In Mises’s Human Action, time preference is defined in abstract terms like the law of demand in neoclassical economics:
“Satisfaction of a want in the nearer future is, other things being equal, preferred to that in the farther distant future. Present goods are more valuable than future goods. Time preference is a categorial requisite of human action. No mode of action can be thought of in which satisfaction within a nearer period of the future is not — other things being equal — preferred to that in a later period. The very act of gratifying a desire implies that gratification at the present instant is preferred to that at a later instant. He who consumes a nonperishable good instead of postponing consumption for an indefinite later moment thereby reveals a higher valuation of present satisfaction as compared with later satisfaction. If he were not to prefer satisfaction in a nearer period of the future to that in a remoter period, he would never consume and so satisfy wants. He would always accumulate, he would never consume and enjoy. He would not consume today, but he would not consume tomorrow either, as the morrow would confront him with the same alternative.” (Mises 2008: 480–481).
The sign of extreme abstraction from reality is the ceteris paribus (“other things being equal”) qualification.

Here Mises is saying that positive time preference is a universal, a priori state of human action. Some critics doubt this.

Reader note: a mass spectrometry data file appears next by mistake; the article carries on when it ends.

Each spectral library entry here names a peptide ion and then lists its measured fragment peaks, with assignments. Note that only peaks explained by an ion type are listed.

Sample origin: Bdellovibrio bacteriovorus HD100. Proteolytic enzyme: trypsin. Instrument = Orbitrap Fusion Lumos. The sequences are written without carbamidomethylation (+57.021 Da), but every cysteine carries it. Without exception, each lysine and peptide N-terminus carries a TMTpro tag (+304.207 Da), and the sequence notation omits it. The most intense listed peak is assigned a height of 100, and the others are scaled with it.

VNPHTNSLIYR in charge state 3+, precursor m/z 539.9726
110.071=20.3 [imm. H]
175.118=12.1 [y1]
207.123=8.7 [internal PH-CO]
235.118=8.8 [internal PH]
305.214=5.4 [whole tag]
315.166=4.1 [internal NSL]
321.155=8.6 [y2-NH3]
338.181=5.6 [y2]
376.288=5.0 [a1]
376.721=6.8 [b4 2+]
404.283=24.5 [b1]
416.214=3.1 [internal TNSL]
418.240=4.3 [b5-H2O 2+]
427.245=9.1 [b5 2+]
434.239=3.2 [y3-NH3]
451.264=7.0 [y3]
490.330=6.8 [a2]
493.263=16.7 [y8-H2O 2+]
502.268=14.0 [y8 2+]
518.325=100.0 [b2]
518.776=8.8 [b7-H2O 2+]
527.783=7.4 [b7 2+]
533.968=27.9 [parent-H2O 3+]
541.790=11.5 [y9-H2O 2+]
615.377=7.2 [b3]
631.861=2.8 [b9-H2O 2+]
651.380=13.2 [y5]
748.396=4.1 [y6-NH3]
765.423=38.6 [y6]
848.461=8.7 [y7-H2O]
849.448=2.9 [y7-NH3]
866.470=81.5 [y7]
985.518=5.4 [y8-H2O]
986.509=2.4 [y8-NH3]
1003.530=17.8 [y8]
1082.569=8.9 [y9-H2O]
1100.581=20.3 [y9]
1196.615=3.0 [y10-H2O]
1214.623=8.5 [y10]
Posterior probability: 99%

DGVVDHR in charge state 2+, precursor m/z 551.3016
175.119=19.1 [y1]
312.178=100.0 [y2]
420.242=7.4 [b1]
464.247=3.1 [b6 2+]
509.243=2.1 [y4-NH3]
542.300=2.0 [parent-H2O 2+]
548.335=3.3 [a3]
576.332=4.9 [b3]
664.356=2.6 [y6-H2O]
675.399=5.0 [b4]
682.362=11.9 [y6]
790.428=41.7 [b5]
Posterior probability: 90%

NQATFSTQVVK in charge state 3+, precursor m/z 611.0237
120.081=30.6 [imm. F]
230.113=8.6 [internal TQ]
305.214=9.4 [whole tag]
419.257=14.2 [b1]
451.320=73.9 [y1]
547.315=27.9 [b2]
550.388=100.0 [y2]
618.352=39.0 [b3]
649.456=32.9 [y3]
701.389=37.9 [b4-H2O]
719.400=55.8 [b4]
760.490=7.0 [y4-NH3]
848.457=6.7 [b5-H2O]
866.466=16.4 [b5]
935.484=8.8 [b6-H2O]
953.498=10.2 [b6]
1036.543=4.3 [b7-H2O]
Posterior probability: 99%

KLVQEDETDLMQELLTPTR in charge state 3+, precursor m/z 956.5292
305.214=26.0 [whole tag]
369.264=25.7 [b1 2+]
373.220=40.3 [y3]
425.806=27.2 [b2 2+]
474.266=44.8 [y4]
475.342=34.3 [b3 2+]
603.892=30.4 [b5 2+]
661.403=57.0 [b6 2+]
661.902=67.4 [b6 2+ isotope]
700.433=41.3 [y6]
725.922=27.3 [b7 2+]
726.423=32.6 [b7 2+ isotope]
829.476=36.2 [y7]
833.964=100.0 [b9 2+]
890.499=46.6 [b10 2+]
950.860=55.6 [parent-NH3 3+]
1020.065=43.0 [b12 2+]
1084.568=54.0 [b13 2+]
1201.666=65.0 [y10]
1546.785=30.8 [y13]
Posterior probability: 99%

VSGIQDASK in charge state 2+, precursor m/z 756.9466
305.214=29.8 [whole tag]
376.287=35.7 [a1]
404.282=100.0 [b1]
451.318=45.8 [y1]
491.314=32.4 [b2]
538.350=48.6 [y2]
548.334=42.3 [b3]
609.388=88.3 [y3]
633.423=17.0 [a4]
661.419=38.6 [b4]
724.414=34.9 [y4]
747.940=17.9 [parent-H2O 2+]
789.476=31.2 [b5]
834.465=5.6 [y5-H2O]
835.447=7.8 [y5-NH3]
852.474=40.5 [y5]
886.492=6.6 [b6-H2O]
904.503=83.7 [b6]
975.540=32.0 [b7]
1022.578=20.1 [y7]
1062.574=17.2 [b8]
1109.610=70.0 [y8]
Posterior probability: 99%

Of all people, the Austrian economist Robert P. Murphy does. Murphy argues:
“... Mises ... claims, “The very act of gratifying a desire implies that gratification at the present instant is preferred to that at a later instant” ... This observation is true, but it overlooks the fact that there could have been a preceding interval of delayed gratification, throughout which the (in that interval) future satisfaction had been preferred.

In a similar vein, Mises states that, “He who consumes a nonperishable good instead of postponing consumption for an indefinite later moment thereby reveals a higher valuation of present satisfaction as compared with later satisfaction” (1966, p. 484). Again, this is perfectly true, but Mises conveniently neglects to mention that he who saves a nonperishable good instead of consuming thereby reveals a higher valuation of later satisfaction. Both possibilities are equally plausible; there are real world cases of people who consume nonperishable goods, as well as real world cases of people who save them. If the former individuals demonstrate the existence of [time preference], why don’t the latter demonstrate the existence of negative [time preference]? (Murphy 2003: 65–67).”
Let us look again at this argument of Mises:
“If he were not to prefer satisfaction in a nearer period of the future to that in a remoter period, he would never consume and so satisfy wants. He would always accumulate, he would never consume and enjoy. He would not consume today, but he would not consume tomorrow either, as the morrow would confront him with the same alternative.” (Mises 2008: 481).
Murphy’s response to this is worth quoting at length:
“This argument is valid only when the “other things” that must be held equal are construed quite broadly. Mises has in mind an omniscient, immortal agent who behaves mechanistically according to external stimuli. If such an agent decides to postpone consumption in t1 and (by construction) all relevant factors are the same in t2, then the agent (to be consistent) must postpone consumption again. This is the sense in which Mises believes that valuing a good implies, ceteris paribus, the desire to consume it sooner rather than later.